1) I love yoga pants!!! How did I not own any before? 

2) I rolled up my shirt because otherwise it blends into the bed

3) I have a giant rib cage that sometimes looks weird (not sure if you can tell here). It goes with my large bone structure and size 11 feet

4) My butt look really small here to me. It always goes into hibernation for the winter when I stop running! I plan to start again soon; it’s just hard to get motivated when there’s nowhere good to run on my campus. I don’t run for appearance/weight loss purposes (that’s why I lift!) but I like to have enough endurance to run a substantial distance when I feel like it. When I’m in good running shape I can usually do about 5 miles pretty easily, right now I could maybeee run 1.5

5) That’s not my room, it’s a seriously awesome hotel room that I stayed in Wednesday night for an interview. I’ve never had a hotel room to myself before and it was SO cool!




^^ Me being a baller on my king size hotel bed…I definitely didn’t start jumping on it within 60 seconds of entering the room. Nope, wouldn’t do that 🙂

Spring Break 2012! (Abs!)


In literally just the past two weeks, I’ve noticed my arms getting much more defined and it makes me so happy! My arms have always been my trouble spot and I often try to disguise them with a cardigan or long-sleeve shirt. This is the opposite of most women—it’s actually typical for women to lose weight top down, and most point to their stomach, hips, or thighs as a trouble spot. I get so jealous when I see girls who are 20 or 30 pounds heavier than me, yet their arms look amazing in photos, or girls whose arms look more defined after three weeks of lifting than mine do after six months.

The changes in my arms represent about 15 MONTHS of heavy lifting, coupled with getting to a low enough weight/body fat level for the muscles to show. It takes time to work against genetics, but it is possible!

Vanity Sizing

When I walked into the Ann Taylor dressing room a couple days ago, I overheard a woman fretting to her husband that the size 2 dress she was trying on made her look dumpy. The woman was probably in her mid-40s and pretty petite—about 5’2 or 5’3 and thin. The dress was a flowered sheath that I thought was adorable, it was just clearly too big.

Me: “I love that dress on you! It’s just too big. Try a size 0.”

Her: “HAHAHAHA I love this girl!”

…I guess she thought I was kidding, because she didn’t try a smaller size but continued to try on different dresses, and lamenting that none of them looked good. A few minutes later, we both walked out wearing the exact same dress.

Her: (teasingly) “See, that’s what it’s supposed to look like! Why does it look like that on her and not me?”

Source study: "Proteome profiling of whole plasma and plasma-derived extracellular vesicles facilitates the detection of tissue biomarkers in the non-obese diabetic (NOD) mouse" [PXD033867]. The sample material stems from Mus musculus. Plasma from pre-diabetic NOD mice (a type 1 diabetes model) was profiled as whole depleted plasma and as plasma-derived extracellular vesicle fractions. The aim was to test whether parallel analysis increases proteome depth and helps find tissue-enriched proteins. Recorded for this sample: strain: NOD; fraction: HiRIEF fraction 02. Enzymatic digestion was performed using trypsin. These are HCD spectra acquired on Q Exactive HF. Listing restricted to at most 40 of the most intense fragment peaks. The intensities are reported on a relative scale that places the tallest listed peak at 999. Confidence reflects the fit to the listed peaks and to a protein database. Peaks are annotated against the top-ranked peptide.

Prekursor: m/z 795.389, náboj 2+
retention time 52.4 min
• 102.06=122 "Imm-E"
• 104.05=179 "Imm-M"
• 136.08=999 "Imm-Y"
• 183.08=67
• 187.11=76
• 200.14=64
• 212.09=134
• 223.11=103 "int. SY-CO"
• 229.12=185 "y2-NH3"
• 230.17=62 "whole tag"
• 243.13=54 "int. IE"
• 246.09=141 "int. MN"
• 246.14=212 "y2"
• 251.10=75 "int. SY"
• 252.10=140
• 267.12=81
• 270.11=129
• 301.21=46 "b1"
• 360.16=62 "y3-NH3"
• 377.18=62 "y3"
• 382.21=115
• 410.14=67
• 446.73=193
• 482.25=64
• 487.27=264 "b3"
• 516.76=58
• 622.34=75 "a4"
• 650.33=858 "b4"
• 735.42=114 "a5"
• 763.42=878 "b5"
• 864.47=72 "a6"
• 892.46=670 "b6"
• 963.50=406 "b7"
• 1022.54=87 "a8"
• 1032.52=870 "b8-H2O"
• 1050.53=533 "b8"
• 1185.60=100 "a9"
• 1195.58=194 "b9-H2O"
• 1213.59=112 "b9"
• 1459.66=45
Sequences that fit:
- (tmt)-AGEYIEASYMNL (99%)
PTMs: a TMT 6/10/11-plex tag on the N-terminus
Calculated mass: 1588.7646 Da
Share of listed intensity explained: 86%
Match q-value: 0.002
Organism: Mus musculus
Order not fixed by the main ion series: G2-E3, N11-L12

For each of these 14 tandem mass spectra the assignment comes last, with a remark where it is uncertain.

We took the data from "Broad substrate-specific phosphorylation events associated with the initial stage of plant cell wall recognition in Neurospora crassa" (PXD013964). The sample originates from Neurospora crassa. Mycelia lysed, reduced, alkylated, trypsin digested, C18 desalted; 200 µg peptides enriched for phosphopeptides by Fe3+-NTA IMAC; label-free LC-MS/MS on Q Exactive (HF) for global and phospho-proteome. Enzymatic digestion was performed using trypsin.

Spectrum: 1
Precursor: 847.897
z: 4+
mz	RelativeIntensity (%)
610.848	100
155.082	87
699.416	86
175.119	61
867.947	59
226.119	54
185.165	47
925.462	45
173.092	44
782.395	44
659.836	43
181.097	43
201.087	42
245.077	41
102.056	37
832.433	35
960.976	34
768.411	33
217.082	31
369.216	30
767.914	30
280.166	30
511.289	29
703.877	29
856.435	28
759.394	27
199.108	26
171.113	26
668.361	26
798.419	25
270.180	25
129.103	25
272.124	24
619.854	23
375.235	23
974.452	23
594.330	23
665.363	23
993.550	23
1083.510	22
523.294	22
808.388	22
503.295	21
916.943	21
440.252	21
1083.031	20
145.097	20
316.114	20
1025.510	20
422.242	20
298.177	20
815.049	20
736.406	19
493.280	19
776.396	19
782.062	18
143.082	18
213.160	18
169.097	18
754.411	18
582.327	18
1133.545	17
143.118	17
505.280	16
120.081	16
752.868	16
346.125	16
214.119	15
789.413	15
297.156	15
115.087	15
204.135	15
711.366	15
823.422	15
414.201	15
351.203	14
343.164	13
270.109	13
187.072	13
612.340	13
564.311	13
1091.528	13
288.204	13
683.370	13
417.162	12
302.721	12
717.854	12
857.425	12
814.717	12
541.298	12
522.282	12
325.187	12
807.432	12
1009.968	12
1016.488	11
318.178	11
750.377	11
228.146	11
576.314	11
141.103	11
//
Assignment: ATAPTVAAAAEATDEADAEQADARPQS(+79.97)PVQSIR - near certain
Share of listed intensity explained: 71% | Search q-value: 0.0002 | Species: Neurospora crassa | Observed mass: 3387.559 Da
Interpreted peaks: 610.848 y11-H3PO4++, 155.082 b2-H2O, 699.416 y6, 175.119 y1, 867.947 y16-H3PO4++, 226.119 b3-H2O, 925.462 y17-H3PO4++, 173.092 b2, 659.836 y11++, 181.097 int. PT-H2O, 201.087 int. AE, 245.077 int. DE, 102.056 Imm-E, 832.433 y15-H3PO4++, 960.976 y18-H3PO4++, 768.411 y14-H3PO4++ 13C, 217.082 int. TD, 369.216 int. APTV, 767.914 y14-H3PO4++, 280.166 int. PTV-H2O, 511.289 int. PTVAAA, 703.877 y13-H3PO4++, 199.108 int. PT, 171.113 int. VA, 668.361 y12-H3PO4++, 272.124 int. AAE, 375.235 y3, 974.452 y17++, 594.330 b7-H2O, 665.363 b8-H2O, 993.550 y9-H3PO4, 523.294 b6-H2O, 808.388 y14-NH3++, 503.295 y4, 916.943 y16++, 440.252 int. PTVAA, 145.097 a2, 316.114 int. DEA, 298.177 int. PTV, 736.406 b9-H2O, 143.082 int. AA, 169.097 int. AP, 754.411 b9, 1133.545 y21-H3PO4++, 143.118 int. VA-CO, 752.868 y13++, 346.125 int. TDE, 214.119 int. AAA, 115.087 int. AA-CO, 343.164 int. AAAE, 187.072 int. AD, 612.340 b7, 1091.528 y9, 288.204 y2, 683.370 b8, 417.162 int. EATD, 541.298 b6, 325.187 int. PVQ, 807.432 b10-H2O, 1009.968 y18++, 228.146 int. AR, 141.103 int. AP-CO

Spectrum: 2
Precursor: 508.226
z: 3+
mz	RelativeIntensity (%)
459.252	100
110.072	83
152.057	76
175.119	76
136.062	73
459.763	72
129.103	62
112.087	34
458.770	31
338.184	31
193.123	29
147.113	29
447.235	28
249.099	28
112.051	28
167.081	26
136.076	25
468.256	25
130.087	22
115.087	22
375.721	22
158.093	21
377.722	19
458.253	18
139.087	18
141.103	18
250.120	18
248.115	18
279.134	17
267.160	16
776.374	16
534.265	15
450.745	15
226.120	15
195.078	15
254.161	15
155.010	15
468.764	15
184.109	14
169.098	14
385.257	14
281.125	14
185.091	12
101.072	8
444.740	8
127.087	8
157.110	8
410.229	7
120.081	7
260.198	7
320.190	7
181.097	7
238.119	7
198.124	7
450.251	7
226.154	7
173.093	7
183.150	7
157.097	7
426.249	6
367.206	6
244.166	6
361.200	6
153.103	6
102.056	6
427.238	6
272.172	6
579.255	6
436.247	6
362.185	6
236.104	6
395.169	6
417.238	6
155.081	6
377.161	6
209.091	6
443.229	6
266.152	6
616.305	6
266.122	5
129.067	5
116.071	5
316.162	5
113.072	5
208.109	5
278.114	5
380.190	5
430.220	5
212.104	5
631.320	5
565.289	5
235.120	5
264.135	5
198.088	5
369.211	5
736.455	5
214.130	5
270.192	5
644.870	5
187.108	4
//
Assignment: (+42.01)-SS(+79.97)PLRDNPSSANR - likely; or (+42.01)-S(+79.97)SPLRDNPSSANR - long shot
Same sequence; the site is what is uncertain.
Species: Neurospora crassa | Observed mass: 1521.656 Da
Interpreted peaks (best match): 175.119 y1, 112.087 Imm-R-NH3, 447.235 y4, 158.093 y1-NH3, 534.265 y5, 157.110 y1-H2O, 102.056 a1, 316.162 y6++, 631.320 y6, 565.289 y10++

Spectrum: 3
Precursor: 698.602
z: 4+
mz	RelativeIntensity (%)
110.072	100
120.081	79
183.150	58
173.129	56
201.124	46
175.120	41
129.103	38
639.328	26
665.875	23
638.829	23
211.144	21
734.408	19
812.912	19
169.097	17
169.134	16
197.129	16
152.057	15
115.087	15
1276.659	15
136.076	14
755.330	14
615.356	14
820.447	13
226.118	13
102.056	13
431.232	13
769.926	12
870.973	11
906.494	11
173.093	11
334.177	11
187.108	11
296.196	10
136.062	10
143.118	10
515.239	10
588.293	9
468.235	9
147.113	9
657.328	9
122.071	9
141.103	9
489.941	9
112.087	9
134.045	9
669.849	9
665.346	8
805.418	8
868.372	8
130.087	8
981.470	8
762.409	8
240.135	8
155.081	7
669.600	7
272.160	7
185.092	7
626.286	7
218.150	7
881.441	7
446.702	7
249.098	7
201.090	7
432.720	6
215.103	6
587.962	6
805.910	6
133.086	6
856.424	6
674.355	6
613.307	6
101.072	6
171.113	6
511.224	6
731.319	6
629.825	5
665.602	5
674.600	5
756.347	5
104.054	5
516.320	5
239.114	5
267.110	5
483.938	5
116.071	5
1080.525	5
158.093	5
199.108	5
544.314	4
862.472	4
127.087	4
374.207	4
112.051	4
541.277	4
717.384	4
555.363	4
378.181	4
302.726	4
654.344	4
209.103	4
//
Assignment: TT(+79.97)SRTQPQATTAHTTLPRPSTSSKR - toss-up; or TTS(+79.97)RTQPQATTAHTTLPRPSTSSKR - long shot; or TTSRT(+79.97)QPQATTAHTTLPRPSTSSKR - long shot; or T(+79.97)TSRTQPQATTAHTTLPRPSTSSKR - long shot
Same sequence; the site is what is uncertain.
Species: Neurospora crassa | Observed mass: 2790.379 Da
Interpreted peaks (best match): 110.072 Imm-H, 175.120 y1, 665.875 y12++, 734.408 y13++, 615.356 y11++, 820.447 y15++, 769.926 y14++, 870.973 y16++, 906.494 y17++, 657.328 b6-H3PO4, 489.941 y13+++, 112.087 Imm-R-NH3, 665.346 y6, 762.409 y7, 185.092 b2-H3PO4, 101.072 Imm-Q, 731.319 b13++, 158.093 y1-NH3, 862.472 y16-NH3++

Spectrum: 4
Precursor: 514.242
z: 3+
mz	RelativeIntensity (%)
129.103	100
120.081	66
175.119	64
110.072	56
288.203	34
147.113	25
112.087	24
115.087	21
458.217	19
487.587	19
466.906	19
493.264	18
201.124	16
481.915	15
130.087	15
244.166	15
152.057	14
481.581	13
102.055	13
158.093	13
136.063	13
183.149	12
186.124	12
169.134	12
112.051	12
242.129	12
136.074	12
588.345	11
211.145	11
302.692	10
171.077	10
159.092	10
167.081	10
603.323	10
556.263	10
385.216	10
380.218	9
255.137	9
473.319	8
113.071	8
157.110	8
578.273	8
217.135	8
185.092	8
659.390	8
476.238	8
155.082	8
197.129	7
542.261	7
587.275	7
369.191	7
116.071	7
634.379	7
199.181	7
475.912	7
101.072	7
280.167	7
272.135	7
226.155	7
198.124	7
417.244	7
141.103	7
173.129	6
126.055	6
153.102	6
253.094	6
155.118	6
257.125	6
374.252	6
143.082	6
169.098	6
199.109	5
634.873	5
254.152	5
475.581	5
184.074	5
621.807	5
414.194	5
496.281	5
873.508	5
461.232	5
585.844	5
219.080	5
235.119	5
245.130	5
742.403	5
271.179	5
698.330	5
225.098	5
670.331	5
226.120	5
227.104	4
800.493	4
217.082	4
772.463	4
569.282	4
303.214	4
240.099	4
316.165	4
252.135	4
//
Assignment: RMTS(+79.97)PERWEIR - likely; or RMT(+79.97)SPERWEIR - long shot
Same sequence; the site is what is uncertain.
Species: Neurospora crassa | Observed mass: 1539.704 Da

Me: “What size are you wearing?”

Her: “Size 2”

Me: “So am I. You can see that I’m a lot bigger than you and this size fits me, so you’d take a smaller size. You need a 0 or 00.”

Her: *in shock, says nothing*

Me: “Vanity sizing is really common nowadays. If you’re used to buying clothes 10 or 20 years ago (my diplomatic way of referring to her age), you probably need a size or two or three smaller now.”

With the combination of my stellar logic and obvious visual illustration, the woman was persuaded to try a smaller size and everyone was happy…just kidding! She left the store empty-handed. I guess she still didn’t believe me, despite the fact that she could look in the mirror and see me beside her standing six inches taller and a good 20 pounds heavier.  But she was having none of it.

Anyway, my point is that it’s important not to be stuck on the idea of wearing one particular size. It’s funny because it’s much more common for people to insist they wear a smaller size than they actually do, not larger, but I can see where adults who aren’t really aware of vanity sizing find it impossible that they’d be two sizes smaller when they haven’t lost weight-especially since size zero didn’t even EXIST until pretty recently. I’m definitely guilty of this myself (although for me like most people it’s harder to go ABOVE the size I’m used to!) but this incident is a good reminder that this is a silly attitude. After all, no one’s going to look at you and be impressed because you’re wearing an 8 instead of a 10, nor will they judge you for having the audacity to wear a small when everything else in your closet is large; they’re just going to think “wow, her clothes do/don’t fit.” 

This especially pertinent if you’ve recently lost weight, because you may think you know your size but be totally wrong. Now it’s pretty obvious that you’re wearing the wrong size if you can’t get a pair of pants past your thighs, or if you have enough space in them to practically smuggle a small child. What’s tricky is when a piece of clothing fits, but doesn’t look quite right. In that case, you should try one (or two) size(s) bigger AND one (or two) size(s) smaller. That way you can tell if the skirt is wrinkling because it’s too small and pulling across your thighs, or because it’s too big and there’s excess material. And if neither way looks good, it’s a good tip-off that the item just doesn’t work for you. But don’t assume that until you’ve at least tried on more than one size!